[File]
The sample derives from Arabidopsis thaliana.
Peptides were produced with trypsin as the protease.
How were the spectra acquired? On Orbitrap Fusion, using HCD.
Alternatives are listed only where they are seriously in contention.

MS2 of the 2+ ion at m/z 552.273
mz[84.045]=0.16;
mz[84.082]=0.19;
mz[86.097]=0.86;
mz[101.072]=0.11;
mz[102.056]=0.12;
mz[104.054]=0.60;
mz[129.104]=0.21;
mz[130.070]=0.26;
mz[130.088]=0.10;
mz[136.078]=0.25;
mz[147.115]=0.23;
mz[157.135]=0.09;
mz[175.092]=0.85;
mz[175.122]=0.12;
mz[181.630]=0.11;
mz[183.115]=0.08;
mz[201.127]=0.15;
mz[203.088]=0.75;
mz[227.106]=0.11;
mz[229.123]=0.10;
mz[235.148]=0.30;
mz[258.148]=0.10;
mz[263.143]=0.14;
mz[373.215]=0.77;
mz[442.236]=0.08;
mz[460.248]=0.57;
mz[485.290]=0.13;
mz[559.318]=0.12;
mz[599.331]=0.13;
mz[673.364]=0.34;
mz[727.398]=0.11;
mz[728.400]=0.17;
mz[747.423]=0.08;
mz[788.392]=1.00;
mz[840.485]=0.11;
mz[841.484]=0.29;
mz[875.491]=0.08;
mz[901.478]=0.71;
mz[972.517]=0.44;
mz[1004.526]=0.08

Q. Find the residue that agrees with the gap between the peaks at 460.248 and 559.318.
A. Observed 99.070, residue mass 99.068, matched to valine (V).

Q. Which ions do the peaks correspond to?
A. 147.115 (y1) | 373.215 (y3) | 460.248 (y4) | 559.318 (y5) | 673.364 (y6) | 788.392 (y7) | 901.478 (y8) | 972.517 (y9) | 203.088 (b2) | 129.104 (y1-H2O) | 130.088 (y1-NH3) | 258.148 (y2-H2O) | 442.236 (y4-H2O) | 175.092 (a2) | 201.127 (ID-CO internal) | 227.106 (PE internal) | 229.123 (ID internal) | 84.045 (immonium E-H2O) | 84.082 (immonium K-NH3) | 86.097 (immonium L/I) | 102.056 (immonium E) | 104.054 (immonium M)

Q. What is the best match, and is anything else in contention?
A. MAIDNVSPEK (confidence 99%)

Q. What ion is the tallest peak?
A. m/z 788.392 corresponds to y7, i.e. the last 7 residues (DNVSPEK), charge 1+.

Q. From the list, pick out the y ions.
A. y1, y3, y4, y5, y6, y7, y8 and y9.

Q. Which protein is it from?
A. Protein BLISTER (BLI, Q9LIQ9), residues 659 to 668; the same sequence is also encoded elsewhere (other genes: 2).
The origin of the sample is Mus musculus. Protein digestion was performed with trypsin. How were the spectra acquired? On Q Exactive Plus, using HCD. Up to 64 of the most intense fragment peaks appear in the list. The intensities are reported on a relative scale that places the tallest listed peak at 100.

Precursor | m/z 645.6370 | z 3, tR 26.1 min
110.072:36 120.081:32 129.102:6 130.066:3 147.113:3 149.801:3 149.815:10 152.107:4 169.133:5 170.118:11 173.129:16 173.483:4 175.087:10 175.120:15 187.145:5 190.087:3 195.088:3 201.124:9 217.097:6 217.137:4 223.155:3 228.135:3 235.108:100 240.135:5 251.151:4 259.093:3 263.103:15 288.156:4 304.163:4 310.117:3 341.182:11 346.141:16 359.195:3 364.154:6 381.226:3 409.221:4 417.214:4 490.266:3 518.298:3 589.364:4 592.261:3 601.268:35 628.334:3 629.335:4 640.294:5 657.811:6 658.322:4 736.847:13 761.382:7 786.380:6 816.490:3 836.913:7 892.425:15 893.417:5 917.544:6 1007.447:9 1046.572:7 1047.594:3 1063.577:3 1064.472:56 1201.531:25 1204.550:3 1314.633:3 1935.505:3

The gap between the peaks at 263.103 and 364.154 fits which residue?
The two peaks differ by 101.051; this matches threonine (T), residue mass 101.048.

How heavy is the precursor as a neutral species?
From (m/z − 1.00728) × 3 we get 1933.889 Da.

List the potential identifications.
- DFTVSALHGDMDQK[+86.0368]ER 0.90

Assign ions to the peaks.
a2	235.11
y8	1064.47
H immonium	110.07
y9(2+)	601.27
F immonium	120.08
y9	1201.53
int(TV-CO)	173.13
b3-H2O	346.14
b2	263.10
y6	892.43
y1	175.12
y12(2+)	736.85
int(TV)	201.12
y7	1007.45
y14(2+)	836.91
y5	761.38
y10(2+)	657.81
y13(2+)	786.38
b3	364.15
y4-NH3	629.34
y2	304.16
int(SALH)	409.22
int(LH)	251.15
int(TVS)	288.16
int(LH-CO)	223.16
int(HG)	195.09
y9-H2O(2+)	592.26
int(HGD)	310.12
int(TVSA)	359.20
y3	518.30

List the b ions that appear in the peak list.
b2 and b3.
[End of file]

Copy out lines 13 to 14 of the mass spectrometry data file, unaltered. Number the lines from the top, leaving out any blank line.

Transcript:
mz[130.070]=0.26;
mz[130.088]=0.10;